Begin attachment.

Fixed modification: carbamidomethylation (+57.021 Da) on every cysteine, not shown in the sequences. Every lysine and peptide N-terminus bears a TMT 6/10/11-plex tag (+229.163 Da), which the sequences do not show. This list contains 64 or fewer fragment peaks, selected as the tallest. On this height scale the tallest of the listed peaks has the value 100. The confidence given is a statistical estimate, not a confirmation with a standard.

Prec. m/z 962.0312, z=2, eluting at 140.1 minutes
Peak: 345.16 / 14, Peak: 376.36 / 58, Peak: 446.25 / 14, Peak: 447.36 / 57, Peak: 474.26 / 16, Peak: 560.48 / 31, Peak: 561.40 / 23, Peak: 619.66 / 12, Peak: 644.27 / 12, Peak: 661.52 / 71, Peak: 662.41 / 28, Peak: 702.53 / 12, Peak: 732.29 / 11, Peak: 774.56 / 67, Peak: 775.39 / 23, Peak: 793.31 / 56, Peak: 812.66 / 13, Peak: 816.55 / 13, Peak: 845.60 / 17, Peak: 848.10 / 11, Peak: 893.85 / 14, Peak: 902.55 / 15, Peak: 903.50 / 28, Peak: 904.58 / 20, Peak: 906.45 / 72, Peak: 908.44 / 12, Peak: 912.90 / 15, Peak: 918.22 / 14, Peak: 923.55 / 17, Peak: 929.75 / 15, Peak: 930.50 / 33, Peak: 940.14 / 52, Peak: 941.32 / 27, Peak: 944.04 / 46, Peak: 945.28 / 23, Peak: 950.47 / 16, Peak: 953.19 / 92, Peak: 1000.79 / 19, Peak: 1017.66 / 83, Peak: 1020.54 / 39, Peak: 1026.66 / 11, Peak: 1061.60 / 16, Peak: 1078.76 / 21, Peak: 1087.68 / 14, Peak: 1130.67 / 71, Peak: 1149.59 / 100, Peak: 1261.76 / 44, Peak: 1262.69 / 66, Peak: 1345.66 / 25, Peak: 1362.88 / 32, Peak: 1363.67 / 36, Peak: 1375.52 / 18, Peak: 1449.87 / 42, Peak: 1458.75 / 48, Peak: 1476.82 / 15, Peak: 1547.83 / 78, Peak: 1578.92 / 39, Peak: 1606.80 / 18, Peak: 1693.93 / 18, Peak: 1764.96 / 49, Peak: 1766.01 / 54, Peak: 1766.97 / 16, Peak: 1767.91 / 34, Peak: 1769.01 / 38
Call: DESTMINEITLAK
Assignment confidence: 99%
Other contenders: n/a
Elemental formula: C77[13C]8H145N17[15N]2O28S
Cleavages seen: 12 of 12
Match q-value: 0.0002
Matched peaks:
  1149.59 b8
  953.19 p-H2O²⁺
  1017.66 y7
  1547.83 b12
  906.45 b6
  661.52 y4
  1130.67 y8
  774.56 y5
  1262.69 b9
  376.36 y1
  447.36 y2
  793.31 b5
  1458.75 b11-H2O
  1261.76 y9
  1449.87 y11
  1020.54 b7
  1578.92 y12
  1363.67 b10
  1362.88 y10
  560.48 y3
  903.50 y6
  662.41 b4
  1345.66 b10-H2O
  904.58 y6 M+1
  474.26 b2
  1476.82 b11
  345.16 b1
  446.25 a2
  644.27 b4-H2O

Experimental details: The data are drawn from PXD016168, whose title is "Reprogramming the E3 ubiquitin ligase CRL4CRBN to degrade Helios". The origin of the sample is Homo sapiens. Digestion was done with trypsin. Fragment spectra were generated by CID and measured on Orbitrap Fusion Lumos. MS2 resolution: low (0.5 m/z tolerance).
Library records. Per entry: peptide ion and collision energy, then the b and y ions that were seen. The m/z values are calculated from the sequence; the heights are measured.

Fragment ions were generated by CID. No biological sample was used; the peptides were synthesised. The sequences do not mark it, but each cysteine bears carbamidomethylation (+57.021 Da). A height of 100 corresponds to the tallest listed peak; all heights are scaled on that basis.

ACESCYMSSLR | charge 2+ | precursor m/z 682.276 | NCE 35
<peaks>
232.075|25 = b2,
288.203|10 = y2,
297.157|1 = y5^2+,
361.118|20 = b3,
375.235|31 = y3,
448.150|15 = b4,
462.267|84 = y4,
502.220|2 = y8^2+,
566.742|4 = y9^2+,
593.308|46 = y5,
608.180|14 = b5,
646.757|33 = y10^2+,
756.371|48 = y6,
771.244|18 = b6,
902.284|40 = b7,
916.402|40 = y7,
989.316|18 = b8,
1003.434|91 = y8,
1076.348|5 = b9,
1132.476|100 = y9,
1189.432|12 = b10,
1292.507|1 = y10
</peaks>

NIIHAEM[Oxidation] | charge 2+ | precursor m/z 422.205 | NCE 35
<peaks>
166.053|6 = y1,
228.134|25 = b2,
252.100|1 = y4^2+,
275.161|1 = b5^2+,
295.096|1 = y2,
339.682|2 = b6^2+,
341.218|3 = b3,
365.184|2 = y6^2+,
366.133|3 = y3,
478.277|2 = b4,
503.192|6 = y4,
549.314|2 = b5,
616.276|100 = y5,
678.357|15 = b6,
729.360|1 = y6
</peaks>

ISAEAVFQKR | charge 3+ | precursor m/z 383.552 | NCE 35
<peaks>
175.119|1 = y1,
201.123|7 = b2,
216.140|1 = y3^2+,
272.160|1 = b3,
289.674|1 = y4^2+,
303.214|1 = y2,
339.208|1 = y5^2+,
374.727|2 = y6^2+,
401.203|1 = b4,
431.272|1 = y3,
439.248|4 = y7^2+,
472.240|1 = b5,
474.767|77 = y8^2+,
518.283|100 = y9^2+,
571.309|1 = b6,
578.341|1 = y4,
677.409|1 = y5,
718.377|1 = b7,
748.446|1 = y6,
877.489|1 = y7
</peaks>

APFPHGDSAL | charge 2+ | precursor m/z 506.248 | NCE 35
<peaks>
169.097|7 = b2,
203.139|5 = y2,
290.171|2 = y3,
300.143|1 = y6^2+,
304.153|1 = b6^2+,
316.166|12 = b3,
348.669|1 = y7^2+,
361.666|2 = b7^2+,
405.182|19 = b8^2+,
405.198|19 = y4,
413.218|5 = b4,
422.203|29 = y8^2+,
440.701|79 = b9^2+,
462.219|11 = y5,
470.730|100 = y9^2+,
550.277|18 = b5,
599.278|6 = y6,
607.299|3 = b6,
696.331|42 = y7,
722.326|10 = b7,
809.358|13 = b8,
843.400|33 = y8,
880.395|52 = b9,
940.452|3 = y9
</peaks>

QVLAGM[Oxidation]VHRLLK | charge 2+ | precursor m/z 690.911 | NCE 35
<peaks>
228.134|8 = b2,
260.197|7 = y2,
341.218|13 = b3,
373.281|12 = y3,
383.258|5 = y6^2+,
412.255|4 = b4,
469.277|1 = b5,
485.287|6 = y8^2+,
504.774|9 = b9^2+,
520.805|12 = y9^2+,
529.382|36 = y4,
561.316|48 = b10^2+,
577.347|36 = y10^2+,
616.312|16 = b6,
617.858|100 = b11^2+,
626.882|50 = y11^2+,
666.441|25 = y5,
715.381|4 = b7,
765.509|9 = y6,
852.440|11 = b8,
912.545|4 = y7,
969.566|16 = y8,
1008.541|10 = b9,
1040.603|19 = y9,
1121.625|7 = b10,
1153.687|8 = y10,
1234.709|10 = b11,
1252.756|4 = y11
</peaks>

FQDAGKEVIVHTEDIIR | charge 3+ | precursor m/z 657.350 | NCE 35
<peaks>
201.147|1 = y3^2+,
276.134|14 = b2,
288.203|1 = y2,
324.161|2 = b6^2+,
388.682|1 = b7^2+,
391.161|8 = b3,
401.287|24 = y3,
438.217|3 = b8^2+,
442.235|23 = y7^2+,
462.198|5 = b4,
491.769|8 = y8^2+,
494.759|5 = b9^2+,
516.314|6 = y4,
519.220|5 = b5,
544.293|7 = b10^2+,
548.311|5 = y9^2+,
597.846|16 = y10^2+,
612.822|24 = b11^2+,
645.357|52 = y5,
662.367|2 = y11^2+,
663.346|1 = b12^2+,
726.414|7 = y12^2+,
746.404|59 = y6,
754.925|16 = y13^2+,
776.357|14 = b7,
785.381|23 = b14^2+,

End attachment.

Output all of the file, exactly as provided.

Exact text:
Fixed modification: carbamidomethylation (+57.021 Da) on every cysteine, not shown in the sequences. Every lysine and peptide N-terminus bears a TMT 6/10/11-plex tag (+229.163 Da), which the sequences do not show. This list contains 64 or fewer fragment peaks, selected as the tallest. On this height scale the tallest of the listed peaks has the value 100. The confidence given is a statistical estimate, not a confirmation with a standard.

Prec. m/z 962.0312, z=2, eluting at 140.1 minutes
Peak: 345.16 / 14, Peak: 376.36 / 58, Peak: 446.25 / 14, Peak: 447.36 / 57, Peak: 474.26 / 16, Peak: 560.48 / 31, Peak: 561.40 / 23, Peak: 619.66 / 12, Peak: 644.27 / 12, Peak: 661.52 / 71, Peak: 662.41 / 28, Peak: 702.53 / 12, Peak: 732.29 / 11, Peak: 774.56 / 67, Peak: 775.39 / 23, Peak: 793.31 / 56, Peak: 812.66 / 13, Peak: 816.55 / 13, Peak: 845.60 / 17, Peak: 848.10 / 11, Peak: 893.85 / 14, Peak: 902.55 / 15, Peak: 903.50 / 28, Peak: 904.58 / 20, Peak: 906.45 / 72, Peak: 908.44 / 12, Peak: 912.90 / 15, Peak: 918.22 / 14, Peak: 923.55 / 17, Peak: 929.75 / 15, Peak: 930.50 / 33, Peak: 940.14 / 52, Peak: 941.32 / 27, Peak: 944.04 / 46, Peak: 945.28 / 23, Peak: 950.47 / 16, Peak: 953.19 / 92, Peak: 1000.79 / 19, Peak: 1017.66 / 83, Peak: 1020.54 / 39, Peak: 1026.66 / 11, Peak: 1061.60 / 16, Peak: 1078.76 / 21, Peak: 1087.68 / 14, Peak: 1130.67 / 71, Peak: 1149.59 / 100, Peak: 1261.76 / 44, Peak: 1262.69 / 66, Peak: 1345.66 / 25, Peak: 1362.88 / 32, Peak: 1363.67 / 36, Peak: 1375.52 / 18, Peak: 1449.87 / 42, Peak: 1458.75 / 48, Peak: 1476.82 / 15, Peak: 1547.83 / 78, Peak: 1578.92 / 39, Peak: 1606.80 / 18, Peak: 1693.93 / 18, Peak: 1764.96 / 49, Peak: 1766.01 / 54, Peak: 1766.97 / 16, Peak: 1767.91 / 34, Peak: 1769.01 / 38
Call: DESTMINEITLAK
Assignment confidence: 99%
Other contenders: n/a
Elemental formula: C77[13C]8H145N17[15N]2O28S
Cleavages seen: 12 of 12
Match q-value: 0.0002
Matched peaks:
  1149.59 b8
  953.19 p-H2O²⁺
  1017.66 y7
  1547.83 b12
  906.45 b6
  661.52 y4
  1130.67 y8
  774.56 y5
  1262.69 b9
  376.36 y1
  447.36 y2
  793.31 b5
  1458.75 b11-H2O
  1261.76 y9
  1449.87 y11
  1020.54 b7
  1578.92 y12
  1363.67 b10
  1362.88 y10
  560.48 y3
  903.50 y6
  662.41 b4
  1345.66 b10-H2O
  904.58 y6 M+1
  474.26 b2
  1476.82 b11
  345.16 b1
  446.25 a2
  644.27 b4-H2O

Experimental details: The data are drawn from PXD016168, whose title is "Reprogramming the E3 ubiquitin ligase CRL4CRBN to degrade Helios". The origin of the sample is Homo sapiens. Digestion was done with trypsin. Fragment spectra were generated by CID and measured on Orbitrap Fusion Lumos. MS2 resolution: low (0.5 m/z tolerance).
Library records. Per entry: peptide ion and collision energy, then the b and y ions that were seen. The m/z values are calculated from the sequence; the heights are measured.

Fragment ions were generated by CID. No biological sample was used; the peptides were synthesised. The sequences do not mark it, but each cysteine bears carbamidomethylation (+57.021 Da). A height of 100 corresponds to the tallest listed peak; all heights are scaled on that basis.

ACESCYMSSLR | charge 2+ | precursor m/z 682.276 | NCE 35
<peaks>
232.075|25 = b2,
288.203|10 = y2,
297.157|1 = y5^2+,
361.118|20 = b3,
375.235|31 = y3,
448.150|15 = b4,
462.267|84 = y4,
502.220|2 = y8^2+,
566.742|4 = y9^2+,
593.308|46 = y5,
608.180|14 = b5,
646.757|33 = y10^2+,
756.371|48 = y6,
771.244|18 = b6,
902.284|40 = b7,
916.402|40 = y7,
989.316|18 = b8,
1003.434|91 = y8,
1076.348|5 = b9,
1132.476|100 = y9,
1189.432|12 = b10,
1292.507|1 = y10
</peaks>

NIIHAEM[Oxidation] | charge 2+ | precursor m/z 422.205 | NCE 35
<peaks>
166.053|6 = y1,
228.134|25 = b2,
252.100|1 = y4^2+,
275.161|1 = b5^2+,
295.096|1 = y2,
339.682|2 = b6^2+,
341.218|3 = b3,
365.184|2 = y6^2+,
366.133|3 = y3,
478.277|2 = b4,
503.192|6 = y4,
549.314|2 = b5,
616.276|100 = y5,
678.357|15 = b6,
729.360|1 = y6
</peaks>

ISAEAVFQKR | charge 3+ | precursor m/z 383.552 | NCE 35
<peaks>
175.119|1 = y1,
201.123|7 = b2,
216.140|1 = y3^2+,
272.160|1 = b3,
289.674|1 = y4^2+,
303.214|1 = y2,
339.208|1 = y5^2+,
374.727|2 = y6^2+,
401.203|1 = b4,
431.272|1 = y3,
439.248|4 = y7^2+,
472.240|1 = b5,
474.767|77 = y8^2+,
518.283|100 = y9^2+,
571.309|1 = b6,
578.341|1 = y4,
677.409|1 = y5,
718.377|1 = b7,
748.446|1 = y6,
877.489|1 = y7
</peaks>

APFPHGDSAL | charge 2+ | precursor m/z 506.248 | NCE 35
<peaks>
169.097|7 = b2,
203.139|5 = y2,
290.171|2 = y3,
300.143|1 = y6^2+,
304.153|1 = b6^2+,
316.166|12 = b3,
348.669|1 = y7^2+,
361.666|2 = b7^2+,
405.182|19 = b8^2+,
405.198|19 = y4,
413.218|5 = b4,
422.203|29 = y8^2+,
440.701|79 = b9^2+,
462.219|11 = y5,
470.730|100 = y9^2+,
550.277|18 = b5,
599.278|6 = y6,
607.299|3 = b6,
696.331|42 = y7,
722.326|10 = b7,
809.358|13 = b8,
843.400|33 = y8,
880.395|52 = b9,
940.452|3 = y9
</peaks>

QVLAGM[Oxidation]VHRLLK | charge 2+ | precursor m/z 690.911 | NCE 35
<peaks>
228.134|8 = b2,
260.197|7 = y2,
341.218|13 = b3,
373.281|12 = y3,
383.258|5 = y6^2+,
412.255|4 = b4,
469.277|1 = b5,
485.287|6 = y8^2+,
504.774|9 = b9^2+,
520.805|12 = y9^2+,
529.382|36 = y4,
561.316|48 = b10^2+,
577.347|36 = y10^2+,
616.312|16 = b6,
617.858|100 = b11^2+,
626.882|50 = y11^2+,
666.441|25 = y5,
715.381|4 = b7,
765.509|9 = y6,
852.440|11 = b8,
912.545|4 = y7,
969.566|16 = y8,
1008.541|10 = b9,
1040.603|19 = y9,
1121.625|7 = b10,
1153.687|8 = y10,
1234.709|10 = b11,
1252.756|4 = y11
</peaks>

FQDAGKEVIVHTEDIIR | charge 3+ | precursor m/z 657.350 | NCE 35
<peaks>
201.147|1 = y3^2+,
276.134|14 = b2,
288.203|1 = y2,
324.161|2 = b6^2+,
388.682|1 = b7^2+,
391.161|8 = b3,
401.287|24 = y3,
438.217|3 = b8^2+,
442.235|23 = y7^2+,
462.198|5 = b4,
491.769|8 = y8^2+,
494.759|5 = b9^2+,
516.314|6 = y4,
519.220|5 = b5,
544.293|7 = b10^2+,
548.311|5 = y9^2+,
597.846|16 = y10^2+,
612.822|24 = b11^2+,
645.357|52 = y5,
662.367|2 = y11^2+,
663.346|1 = b12^2+,
726.414|7 = y12^2+,
746.404|59 = y6,
754.925|16 = y13^2+,
776.357|14 = b7,
785.381|23 = b14^2+,